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Amazon, Best Buy Unite on Smart TV Strategy

By Peter Suciu
Apr 19, 2018 10:07 AM PT
amazon teams with best buy on fire edition smart tv sales

Best Buy will be the exclusive retailer for Amazon's next generation of Fire TV Edition smart TVs in the United States and Canada, under a new multiyear partnership the firms announced Wednesday.

Best Buy will carry more than 10 4K and HD Fire TV Edition models from Insignia and Toshiba starting this summer.

The new smart TVs will feature the Fire TV experience built-in, allowing viewers to enjoy live over-the-air TV programming as well as streaming content from a variety of sources including Amazon Prime Video, Netflix, HBO, PlayStation Vue and Hulu.


Fire TV Edition Smart TV
Fire TV Edition Smart TV

The Fire TV Edition smart TVs come with a Voice Remote with Alexa, which allows users to access apps, search for TV shows, play music, adjust TV settings and inputs, and control other smart home devices. The sets can be paired with any Amazon Echo Device.

"Amazon and Best Buy have a long history of working together, and today we take our partnership to a new level," said Amazon CEO Jeff Bezos. "These Fire Edition smart TVs by Insignia and Toshiba deliver beautiful visuals and all the movies and TV shows you love, with an experience that gets better every day with Alexa."

Seeing Is Believing

For many, Amazon has become the go-to retailer for everything from books to groceries, and consumer electronics are among its strongest categories. However, TVs are still something many consumers want to see before making a purchase. It makes sense that Amazon would want products with its Fire TV functionality to be displayed in a large brick-and-mortar retailer such as Best Buy.

"In the case of products like TVs, it is still important to evaluate in person to judge picture quality," said Paul Gagnon, executive director for consumer devices at IHS Markit.

"Many other consumer electronics products are purchased on specification, but our experience is that consumers in the U.S. still prefer to evaluate the performance of audio and video products before purchasing," he told the E-Commerce Times.

"This is especially true with bigger TVs," said Stephen Baker, vice president and industry advisor for technology and mobile at The NPD Group.

"The smaller TVs -- those 37 inches and smaller -- still sell online, but Amazon certainly recognizes that to get the scale for Fire OS products there needs to be a robust in-store experience," he told the E-Commerce Times.

TV Market Competition

The Best Buy deal allows Amazon to get its products into more TVs that potential buyers will see on the showroom floors.

"Smart TVs currently account for more than 70 percent of TV sales in North America, so it is an important category," noted IHS' Gagnon.

This isn't just about smart TVs, though. It is a way to increase visibility for the Fire OS brand.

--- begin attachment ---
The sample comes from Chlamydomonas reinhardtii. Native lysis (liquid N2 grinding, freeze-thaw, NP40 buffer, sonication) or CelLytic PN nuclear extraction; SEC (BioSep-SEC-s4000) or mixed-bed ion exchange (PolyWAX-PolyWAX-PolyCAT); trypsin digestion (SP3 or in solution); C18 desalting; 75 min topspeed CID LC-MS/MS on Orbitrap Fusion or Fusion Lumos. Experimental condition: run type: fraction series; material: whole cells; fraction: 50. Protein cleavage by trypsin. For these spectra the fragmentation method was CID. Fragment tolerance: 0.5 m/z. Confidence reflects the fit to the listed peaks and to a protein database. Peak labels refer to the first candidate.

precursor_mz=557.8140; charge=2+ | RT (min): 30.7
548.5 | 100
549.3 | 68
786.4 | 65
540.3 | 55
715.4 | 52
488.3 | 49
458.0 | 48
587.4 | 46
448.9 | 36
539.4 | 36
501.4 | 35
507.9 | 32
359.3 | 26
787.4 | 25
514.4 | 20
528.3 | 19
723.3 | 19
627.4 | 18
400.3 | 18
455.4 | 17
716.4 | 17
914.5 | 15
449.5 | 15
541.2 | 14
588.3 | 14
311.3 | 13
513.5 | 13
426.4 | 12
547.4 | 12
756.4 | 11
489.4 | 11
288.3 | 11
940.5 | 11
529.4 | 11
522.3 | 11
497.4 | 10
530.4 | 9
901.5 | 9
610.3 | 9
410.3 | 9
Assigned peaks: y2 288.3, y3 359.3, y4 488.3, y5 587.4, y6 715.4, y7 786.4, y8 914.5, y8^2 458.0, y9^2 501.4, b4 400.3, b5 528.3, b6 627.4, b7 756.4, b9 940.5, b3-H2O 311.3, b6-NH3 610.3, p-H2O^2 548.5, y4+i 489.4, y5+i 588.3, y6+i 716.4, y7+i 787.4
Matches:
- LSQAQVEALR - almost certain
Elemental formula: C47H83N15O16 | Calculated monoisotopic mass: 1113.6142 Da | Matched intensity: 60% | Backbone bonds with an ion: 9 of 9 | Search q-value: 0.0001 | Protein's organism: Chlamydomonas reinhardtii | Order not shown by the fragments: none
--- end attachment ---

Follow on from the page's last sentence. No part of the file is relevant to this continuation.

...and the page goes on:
"Proprietary Smart TV platforms for Samsung and LG are still important, but Roku TV has grown significantly in 2017 as a third-party platform, similar to Fire TV," said Gagnon.

Roku was the No. 2 operating system platform for smart TVs in North America in 2017, and no doubt Amazon would like to get a piece of that market.

"To get there, Amazon needs to be on TVs that customers recognize and trust, and Best Buy's Insignia and Toshiba fit that well," remarked NPD's Baker.

More Cooperation Than Competition

Amazon long has been viewed as a threat to traditional retailers -- and this is certainly true when it comes to consumer electronics -- but in this case, the mutual benefits overshadow competition.

"Best Buy is now a strong, growing retailer, and while it competes with Amazon it can also be a partner with Amazon," said Baker.

"In this case, it isn't about Amazon as the retailer but as the hardware company; so this move has little to do with that normal competition, but is really about Amazon hardware needing a broader platform in stores as they compete with Roku and other platforms on smart TVs," he added.

However, Best Buy's involvement in helping an online retailer -- even in a hardware partnership -- suggests there is more to it.

"What the Amazon/Best Buy partnership tells us is that both the e-commerce and the brick-and-mortar sides of the retail story are facing different kinds of pressures, and that by working together they believe that they are more likely to succeed," said Elizabeth Lim, senior research analyst at Mergermarket.

"In Amazon's case, though they're known these days for disrupting and striking fear in traditional sectors -- for example, in retail as well as in healthcare -- they are still in need of increasing their market share," she told the E-Commerce Times.

"For Best Buy, this is about survival, and gaining access to the dominant e-commerce platform," Lim said.

"Though they've tried to build up their own platform, this really is a case of 'if you can't beat them, join them,'" she added. "In terms of this Fire Edition smart TV, by increasing consumers' access to these kinds of products -- they can choose to buy them in person in Best Buy or online via Amazon -- consumers are more likely to be interested in these items and talk about them in their networks, and all parties appear to win in the end."


Peter Suciu has been an ECT News Network reporter since 2012. His areas of focus include cybersecurity, mobile phones, displays, streaming media, pay TV and autonomous vehicles. He has written and edited for numerous publications and websites, including Newsweek, Wired and FoxNews.com. Email Peter.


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